Skip to main content

Davis Journal

Utah’s new social media laws raise constitutional concerns

May 12, 2023 11:31AM ● By Peri Kinder

When Utah’s new social media laws go into effect in March 2024, the state’s residents will face restrictions when trying to access social media platforms. This will be particularly problematic for children under 18. 

The Social Media Regulation Act requires age verification for all social media users in the state, and minors will need parental permission to have an account on platforms like TikTok, Instagram and Facebook. 

Responding to research about the use of social media and the correlation with increased rates of suicide, depression and self-harm in teens, the Utah legislature passed two laws it hopes will help improve mental health for the the state’s youth. Gov. Spencer Cox appeared on NBC’s “Meet the Press” in March to talk about the unprecedented legislation. 

“This is about empowering families, it’s about empowering parents and it’s about holding these social media companies accountable for what we know now,” he said. “We know this is killing our kids. We have to start there.”

But while proponents of the new laws praise the state’s stand on social media, the legislation faces extreme backlash from first amendment groups and constitutional scholars, concerned the laws violate freedom of speech. 

Michelle Quist, an attorney with the Utah firm Holland & Hart, is a legal issues expert. She said the laws raise a lot of constitutional questions. With teens using sites to express themselves, to communicate with others and to find support when facing issues like sexual orientation, parental abuse or gender identity, the legislation can effectively cut off those avenues of connection.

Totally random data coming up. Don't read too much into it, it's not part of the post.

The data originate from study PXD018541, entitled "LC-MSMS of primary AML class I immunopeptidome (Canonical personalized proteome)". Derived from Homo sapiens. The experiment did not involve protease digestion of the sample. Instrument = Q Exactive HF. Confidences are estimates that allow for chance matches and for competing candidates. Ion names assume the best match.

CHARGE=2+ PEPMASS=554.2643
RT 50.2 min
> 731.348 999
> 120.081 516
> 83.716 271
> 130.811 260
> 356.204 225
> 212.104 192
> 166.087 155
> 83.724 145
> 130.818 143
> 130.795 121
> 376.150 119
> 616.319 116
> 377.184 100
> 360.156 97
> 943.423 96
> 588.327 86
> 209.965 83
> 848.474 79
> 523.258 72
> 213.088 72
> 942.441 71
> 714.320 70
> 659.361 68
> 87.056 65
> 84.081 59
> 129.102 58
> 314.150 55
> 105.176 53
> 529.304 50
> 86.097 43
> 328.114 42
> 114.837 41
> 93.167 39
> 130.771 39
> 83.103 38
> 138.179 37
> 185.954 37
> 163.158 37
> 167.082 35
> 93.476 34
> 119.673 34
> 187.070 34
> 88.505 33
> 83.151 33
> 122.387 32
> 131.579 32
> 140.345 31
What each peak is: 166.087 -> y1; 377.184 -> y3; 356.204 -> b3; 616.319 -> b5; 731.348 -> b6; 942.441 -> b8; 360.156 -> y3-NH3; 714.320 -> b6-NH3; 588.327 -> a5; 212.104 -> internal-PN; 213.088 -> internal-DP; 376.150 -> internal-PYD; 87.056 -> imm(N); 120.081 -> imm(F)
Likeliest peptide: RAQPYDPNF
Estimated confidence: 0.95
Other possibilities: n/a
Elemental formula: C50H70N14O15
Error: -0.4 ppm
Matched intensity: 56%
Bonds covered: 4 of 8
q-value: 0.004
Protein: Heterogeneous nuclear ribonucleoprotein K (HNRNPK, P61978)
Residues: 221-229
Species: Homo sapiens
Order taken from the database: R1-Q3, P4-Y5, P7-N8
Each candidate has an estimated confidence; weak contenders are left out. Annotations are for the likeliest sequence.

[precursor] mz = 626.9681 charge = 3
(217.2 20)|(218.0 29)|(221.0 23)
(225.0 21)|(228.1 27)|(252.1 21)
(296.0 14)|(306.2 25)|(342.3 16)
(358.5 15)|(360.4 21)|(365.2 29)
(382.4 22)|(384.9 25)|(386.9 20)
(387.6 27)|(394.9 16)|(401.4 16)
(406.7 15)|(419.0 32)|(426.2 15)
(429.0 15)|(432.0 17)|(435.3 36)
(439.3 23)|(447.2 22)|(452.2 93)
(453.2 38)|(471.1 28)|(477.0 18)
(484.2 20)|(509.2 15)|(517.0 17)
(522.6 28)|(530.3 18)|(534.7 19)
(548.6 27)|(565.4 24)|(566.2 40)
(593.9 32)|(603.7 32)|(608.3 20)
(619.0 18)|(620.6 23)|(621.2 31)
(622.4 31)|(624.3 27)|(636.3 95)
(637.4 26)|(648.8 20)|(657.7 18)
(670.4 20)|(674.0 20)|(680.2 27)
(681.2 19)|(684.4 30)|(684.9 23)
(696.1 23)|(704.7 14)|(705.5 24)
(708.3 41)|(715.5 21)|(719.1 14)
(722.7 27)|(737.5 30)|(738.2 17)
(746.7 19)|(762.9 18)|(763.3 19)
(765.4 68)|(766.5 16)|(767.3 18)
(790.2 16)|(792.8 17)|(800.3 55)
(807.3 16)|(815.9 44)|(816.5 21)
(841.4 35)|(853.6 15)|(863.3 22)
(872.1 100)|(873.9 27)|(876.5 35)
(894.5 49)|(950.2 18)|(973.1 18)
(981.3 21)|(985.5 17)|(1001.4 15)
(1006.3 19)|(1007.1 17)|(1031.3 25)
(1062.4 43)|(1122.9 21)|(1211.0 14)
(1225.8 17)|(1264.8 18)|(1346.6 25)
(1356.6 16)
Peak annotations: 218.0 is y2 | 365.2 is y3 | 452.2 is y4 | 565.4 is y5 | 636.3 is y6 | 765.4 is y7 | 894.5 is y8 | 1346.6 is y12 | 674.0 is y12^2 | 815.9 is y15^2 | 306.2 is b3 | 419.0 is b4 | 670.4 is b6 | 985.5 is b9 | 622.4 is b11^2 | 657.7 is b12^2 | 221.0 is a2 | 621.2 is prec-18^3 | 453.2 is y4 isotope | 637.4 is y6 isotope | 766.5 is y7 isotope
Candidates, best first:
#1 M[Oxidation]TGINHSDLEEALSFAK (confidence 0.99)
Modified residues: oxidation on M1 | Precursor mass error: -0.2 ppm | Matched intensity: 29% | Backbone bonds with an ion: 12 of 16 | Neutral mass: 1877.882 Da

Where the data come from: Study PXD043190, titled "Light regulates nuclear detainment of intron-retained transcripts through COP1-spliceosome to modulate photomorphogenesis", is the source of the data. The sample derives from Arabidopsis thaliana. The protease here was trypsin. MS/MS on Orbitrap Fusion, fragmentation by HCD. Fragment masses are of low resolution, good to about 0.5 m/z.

“You have constitutional rights and they don’t start at age 18,” Quist said. “Case law has always protected their rights.”

Most people think of TikTok and Instagram as the platforms targeted by the new laws, but it will affect any app that has more than 5 million users. That includes platforms like AllTrails, Canva, Spotify and LinkedIn. Every Utah resident will have to prove they are over 18 to use the sites.

“It’s all-encompassing. We don’t understand how far it will go,” Quist said. “We’ll protect the privacy of our youth by collecting information for every Utah resident using these platforms.”

The legislation also includes a curfew. Between 10:30 p.m. and 6:30 a.m., children under 18 will not be able to access sites, including messaging apps. Quist said this could be problematic for students who have early morning classes or practices, or for teens who work later than 10:30 p.m. since parents communicate with their children through apps that won’t be accessible.

Parents will also be able to access a child’s account, including all messaging, which raises a concern for privacy issues. Allowing access to parents who are emotionally or physically abusive could have dire consequences. 

“Legislation doesn’t start until March 2024 and [legislators] are working out all the problems this year,” Quist said. “I don’t know how to work it out other than to change it.” 

Utah might be the first state to impose restrictions on social media, but it won’t be the last. Some states are considering bans for minors under 16 and Texas is considering a law that would not allow anyone under 18 to have social media accounts.

Cox wants social media companies to be held accountable. The new laws don’t allow advertising directed toward minors and prohibits companies from creating addictive programs and designs. It also provides an avenue to seek legal action against social media companies. 

He understands there are issues that need to be addressed with the legislation but is optimistic moving forward.

“All the law that is in question here around the first amendment really was established in the late ‘90s, early 2000s, before social media even existed,” Cox said. “We feel very confident that we have a good case here. We expect there will be lawsuits and we feel confident we’re going to prevail.” λ